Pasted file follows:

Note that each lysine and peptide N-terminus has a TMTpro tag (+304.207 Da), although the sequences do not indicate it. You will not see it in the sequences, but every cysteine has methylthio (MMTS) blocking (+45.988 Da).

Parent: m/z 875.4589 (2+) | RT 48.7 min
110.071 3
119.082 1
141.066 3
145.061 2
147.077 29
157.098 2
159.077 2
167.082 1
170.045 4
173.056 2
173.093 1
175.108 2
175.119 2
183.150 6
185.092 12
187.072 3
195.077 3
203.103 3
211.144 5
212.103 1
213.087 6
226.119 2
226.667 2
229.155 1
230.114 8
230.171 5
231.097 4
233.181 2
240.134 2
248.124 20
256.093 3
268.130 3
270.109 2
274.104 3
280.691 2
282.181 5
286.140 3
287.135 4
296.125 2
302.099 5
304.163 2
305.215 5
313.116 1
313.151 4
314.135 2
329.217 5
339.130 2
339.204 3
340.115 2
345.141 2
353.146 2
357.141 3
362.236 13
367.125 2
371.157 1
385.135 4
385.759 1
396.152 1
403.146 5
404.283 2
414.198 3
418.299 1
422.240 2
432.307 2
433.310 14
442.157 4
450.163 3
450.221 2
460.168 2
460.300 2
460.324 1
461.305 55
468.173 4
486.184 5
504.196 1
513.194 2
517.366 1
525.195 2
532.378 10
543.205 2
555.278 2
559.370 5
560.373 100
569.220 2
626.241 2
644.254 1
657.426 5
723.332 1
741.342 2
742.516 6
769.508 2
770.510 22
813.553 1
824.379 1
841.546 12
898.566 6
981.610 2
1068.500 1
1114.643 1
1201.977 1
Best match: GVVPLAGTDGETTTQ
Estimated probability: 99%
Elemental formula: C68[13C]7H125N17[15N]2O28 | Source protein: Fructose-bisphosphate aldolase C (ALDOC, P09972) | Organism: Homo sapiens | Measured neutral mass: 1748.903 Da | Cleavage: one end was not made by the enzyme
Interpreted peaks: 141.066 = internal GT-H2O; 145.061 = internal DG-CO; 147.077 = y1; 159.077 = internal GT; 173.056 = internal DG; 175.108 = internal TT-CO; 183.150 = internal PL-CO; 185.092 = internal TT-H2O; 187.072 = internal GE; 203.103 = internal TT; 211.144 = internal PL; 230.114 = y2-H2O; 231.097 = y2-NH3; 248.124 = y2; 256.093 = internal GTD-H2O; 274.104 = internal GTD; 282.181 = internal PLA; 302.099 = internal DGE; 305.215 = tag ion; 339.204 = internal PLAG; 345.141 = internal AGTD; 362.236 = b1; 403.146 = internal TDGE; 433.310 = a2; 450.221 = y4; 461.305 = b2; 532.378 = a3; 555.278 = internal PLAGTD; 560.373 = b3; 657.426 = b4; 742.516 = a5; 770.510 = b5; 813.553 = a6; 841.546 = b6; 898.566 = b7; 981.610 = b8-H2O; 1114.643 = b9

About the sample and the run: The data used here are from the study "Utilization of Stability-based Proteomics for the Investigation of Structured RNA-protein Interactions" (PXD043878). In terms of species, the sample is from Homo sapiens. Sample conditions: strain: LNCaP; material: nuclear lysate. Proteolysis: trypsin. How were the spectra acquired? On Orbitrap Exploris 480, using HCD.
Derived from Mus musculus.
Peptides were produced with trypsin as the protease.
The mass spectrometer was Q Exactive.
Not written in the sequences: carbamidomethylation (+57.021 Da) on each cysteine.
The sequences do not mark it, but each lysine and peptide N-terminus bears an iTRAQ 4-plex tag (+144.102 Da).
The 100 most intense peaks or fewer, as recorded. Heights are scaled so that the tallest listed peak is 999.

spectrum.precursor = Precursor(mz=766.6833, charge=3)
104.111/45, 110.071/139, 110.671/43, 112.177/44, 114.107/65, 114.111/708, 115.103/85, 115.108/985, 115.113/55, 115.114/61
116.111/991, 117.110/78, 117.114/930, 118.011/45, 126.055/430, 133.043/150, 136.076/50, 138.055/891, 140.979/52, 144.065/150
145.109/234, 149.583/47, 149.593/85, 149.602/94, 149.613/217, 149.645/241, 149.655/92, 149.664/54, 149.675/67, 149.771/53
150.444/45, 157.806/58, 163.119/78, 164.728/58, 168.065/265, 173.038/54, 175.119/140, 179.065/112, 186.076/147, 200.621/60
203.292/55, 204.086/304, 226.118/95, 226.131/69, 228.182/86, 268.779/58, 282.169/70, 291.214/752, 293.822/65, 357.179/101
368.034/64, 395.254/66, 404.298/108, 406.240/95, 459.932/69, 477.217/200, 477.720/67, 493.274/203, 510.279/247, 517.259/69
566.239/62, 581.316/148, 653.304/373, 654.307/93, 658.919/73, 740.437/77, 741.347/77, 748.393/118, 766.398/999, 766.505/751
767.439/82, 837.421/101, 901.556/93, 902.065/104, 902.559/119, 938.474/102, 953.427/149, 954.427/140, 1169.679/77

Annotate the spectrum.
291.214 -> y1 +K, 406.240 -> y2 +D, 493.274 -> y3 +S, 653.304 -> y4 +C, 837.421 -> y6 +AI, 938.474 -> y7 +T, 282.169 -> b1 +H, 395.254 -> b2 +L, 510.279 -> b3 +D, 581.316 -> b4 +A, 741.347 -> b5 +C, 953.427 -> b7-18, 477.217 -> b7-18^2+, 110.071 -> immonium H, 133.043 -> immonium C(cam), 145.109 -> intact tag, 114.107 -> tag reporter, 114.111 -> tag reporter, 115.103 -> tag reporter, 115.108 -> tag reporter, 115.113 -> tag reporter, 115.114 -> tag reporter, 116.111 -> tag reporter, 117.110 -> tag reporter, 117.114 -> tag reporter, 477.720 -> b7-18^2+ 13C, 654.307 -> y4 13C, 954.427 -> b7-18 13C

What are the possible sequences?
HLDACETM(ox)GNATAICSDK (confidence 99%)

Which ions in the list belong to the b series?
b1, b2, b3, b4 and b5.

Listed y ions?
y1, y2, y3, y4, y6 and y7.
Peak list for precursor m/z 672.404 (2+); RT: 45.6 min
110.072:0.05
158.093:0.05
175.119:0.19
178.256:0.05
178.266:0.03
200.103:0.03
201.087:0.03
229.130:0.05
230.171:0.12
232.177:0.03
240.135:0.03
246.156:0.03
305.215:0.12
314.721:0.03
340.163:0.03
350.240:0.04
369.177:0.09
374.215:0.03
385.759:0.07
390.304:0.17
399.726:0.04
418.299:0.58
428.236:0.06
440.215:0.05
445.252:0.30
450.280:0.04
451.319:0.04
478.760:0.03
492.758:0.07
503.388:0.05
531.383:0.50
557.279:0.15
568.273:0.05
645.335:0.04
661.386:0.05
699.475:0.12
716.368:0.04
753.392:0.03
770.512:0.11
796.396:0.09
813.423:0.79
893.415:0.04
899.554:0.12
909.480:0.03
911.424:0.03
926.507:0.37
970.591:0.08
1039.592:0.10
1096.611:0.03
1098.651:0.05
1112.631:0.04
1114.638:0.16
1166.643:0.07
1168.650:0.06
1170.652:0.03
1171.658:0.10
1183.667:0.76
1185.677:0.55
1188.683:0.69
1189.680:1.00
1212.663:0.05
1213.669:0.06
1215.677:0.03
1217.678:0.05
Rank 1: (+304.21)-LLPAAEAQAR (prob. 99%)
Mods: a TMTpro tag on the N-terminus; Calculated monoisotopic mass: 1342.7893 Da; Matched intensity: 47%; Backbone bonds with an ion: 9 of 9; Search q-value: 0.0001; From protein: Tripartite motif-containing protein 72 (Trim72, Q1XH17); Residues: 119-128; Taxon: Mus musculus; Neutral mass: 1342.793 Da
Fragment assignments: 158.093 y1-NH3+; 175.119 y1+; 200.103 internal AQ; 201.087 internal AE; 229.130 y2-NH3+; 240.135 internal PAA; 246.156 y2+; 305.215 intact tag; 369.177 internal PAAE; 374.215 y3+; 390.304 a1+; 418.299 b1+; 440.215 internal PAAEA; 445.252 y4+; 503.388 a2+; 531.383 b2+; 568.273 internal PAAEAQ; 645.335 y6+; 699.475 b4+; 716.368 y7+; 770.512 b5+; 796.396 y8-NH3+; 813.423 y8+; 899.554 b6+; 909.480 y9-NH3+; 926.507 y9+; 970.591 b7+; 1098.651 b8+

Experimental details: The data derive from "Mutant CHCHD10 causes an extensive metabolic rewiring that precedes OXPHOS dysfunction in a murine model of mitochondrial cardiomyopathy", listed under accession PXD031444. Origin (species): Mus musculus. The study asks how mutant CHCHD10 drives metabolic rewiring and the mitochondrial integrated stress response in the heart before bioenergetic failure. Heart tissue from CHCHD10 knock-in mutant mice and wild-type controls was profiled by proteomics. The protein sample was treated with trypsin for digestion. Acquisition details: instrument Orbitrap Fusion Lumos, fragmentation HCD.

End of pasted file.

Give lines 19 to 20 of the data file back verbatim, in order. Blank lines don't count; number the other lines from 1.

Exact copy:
195.077 3
203.103 3